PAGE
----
December 25, 1950
My dear ones,
I shall begin this and I’ll mail it when we get to Mombasa as that will be our next stop at the end of this week. It is now 3:15 p.m. and I guess that you are nine hours behind us so that makes it around 6:15 a.m. for you. Perhaps you are up and looking at your gifts. I suppose Evelyn and Leonard are there, too, and I’m wondering what you are doing for dinner. I opened my gifts from you all last night or perhaps it was already after twelve. I don’t know anyway it was late.
Tuesday – 26th
For some reason I didn’t get very far with this yesterday so now I’ll try again. It is much warmer today. In fact it will be an uncomfortable day. Last night we had what is considered a big dinner on this boat but it wasn’t what I’d consider a big Christmas dinner. Anyway people were all in a holiday mood so we had quite a nice time.
Now back to the gifts. They were all so lovely. Lois, thanks so much for the fluff and muff. They will be adorable on my bed. Thank you Jim for the beautiful pins. I like them so much. I wore one yesterday on that dress that I made from Mrs. Foster’s material. By the way, I’m enjoying my clothes that I made. They are nice for boat wear. Thanks, too, for the bath powder and the stockings and everything. Ila had several things in her box marked as from you and her. I was so thrilled with the birds, I call them my love birds. I never did get anything like that after all my talk about them, so I was real pleased to get them.
There is a lot going on all about me, as I’m sitting out here on deck so it is hard to write and also to think. I’m really more in the mood to play some games but the sun is too hot to be out in it without a hat. If you write Ila tell her that I appreciated so very much all of those gifts from her. Perhaps I will be able to write her at Mombasa as we have so much time there but here on the boat it is most difficult. I wrote a letter and wanted to mail it at Aden the other day but didn’t get it done as I thought I could do it on the boat but when it was too late I found out that I couldn’t. Perhaps I’ll mail it from Mombasa.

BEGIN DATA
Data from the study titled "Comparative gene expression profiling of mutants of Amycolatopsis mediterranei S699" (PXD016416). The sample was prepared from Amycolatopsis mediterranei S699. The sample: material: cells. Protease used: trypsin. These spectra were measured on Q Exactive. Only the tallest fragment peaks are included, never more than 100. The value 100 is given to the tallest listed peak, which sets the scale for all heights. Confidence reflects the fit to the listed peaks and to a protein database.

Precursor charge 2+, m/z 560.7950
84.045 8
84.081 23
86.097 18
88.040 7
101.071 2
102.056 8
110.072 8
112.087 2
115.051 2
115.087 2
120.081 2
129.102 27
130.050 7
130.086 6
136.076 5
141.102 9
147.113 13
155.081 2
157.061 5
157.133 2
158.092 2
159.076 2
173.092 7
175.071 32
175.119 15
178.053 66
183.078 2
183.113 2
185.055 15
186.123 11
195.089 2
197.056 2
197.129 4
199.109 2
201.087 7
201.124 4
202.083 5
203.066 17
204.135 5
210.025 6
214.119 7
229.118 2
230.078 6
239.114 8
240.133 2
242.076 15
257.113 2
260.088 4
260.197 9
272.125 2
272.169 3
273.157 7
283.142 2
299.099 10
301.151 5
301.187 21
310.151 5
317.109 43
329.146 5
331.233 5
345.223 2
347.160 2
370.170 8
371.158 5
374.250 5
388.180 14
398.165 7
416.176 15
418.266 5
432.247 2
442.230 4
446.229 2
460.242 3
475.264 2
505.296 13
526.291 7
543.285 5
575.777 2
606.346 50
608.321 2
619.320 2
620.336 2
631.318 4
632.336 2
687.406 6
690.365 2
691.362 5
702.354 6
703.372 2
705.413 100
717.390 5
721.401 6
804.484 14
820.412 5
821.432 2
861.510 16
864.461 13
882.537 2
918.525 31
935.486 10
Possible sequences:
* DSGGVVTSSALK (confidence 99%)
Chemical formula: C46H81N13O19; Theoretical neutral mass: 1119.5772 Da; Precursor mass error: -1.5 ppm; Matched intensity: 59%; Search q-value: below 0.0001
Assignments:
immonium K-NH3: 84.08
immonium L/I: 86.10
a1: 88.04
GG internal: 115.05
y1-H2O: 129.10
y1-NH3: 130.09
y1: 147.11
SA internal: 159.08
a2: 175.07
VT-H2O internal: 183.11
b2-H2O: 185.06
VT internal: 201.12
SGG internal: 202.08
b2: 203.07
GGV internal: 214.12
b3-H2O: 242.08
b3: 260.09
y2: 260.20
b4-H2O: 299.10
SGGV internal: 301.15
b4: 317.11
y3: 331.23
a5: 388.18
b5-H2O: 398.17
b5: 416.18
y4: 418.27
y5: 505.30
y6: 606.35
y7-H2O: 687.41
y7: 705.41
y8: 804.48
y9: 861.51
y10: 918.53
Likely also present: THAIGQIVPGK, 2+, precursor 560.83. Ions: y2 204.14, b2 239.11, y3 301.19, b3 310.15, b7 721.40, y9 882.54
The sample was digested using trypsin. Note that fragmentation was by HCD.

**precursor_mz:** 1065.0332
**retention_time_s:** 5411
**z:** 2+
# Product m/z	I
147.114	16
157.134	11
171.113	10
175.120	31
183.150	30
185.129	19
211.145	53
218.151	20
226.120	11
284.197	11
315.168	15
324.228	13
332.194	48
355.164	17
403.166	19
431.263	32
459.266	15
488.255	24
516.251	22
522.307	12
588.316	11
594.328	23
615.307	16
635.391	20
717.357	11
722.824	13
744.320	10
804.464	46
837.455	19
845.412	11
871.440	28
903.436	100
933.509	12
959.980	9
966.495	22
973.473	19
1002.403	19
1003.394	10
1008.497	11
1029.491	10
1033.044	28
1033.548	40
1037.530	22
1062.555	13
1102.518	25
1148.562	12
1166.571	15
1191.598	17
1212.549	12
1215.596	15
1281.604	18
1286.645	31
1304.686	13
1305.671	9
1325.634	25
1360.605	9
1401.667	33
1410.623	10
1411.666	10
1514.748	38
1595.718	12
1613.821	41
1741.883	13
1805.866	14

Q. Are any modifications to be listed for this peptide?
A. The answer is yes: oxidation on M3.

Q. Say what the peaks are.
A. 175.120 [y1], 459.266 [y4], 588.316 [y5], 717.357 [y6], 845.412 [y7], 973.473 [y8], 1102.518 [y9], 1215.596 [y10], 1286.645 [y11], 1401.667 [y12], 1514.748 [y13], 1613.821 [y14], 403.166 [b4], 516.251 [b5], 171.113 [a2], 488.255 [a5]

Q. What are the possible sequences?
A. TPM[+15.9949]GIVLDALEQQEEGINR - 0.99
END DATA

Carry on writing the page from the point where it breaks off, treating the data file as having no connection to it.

That was a most interesting place, Aden, different again from any other place that we’ve been. The Mohammedan women there wore gauze over their faces, so you couldn’t see them at all. How terrible. Dust was so profuse there, too. They had an open well there where they let down the bucket. We looked in and the water was only a few feet down. A little boy standing by told us that if we threw a penny in the well, he’d dive in after it. Wasn’t that something to do in the village? Well, I guess that the water was piped there from an oasis some miles away. Rainfall is almost nil there and they depend on the oasis. Some went to see the oasis but we didn’t. It would be quite an expensive trip by taxi. Oriental life we did see, though, in all of it’s filth. It’s typical life. The men dress just the way you see Bible pictures, etc. This turban wound above the head. The long flowing gowns, etc. People begging and tormenting you for something or other at every turn. I’m sorry that I won’t be seeing you at the end of this journey. I’d have so much to tell you about these places. Maybe I can remember it for five years.
Wyn gave me this ball-point pen for Christmas.
We see all sorts of interesting passengers. One that sits beside Wyn at the table is a young priest going to Southern Rhodesia and he is no more like a priest than anything. He is from Switzerland and is what you call a nice kid. We call him “Sweet Boy”. He seems to be so sincere in his faith and he seems to be a decent sort. Well we pray that he may see the Light.
We have a Church of England lay-reader as he is called – some sort of a pastor. He is also a character in many ways. He had a service last evening and we went. Cut and dry and dead. Then two doors from us is a Congregational minister, also plenty old and no wife. He told me that he leaned toward [Harry Emerson] Fosdick’s teachings and I told him I didn’t. He is not too cute, in our eyes.
Yesterday we evangelicals had a children’s meeting and so they gave me the job of telling the Christmas story. The English that we have in our group seem to go around the bush, so to speak, in presenting the way of salvation so I just gave in in my blunt way and my American and Canadian friends said that it was the first evangelical message that they have heard on this boat! The Lord gave me liberty and I had the children right with me the entire time and I felt that He did bless, knowing how critical some of our group are, it was good to hear their praise. I’m not bragging or anything – Ha.
Well, I should do some washing, and I hate to. Ironing is the worst. I wish that I had some seersucker skirts with me. It is almost impossible to get that iron and it is in the hottest place imaginable.
Well I shall not ramble on much more. I shall be looking for at least one letter at Mombasa. The world affairs seem far away to me. I know that the world situation is very serious according to the King’s speech yesterday. It must be very much so in the States. I suppose that drafting is a big thing now. I’m wondering about Don. It will be good to get letters again. How cold is it? How are the hens doing? My, it seems so hard to think of such things – what a life.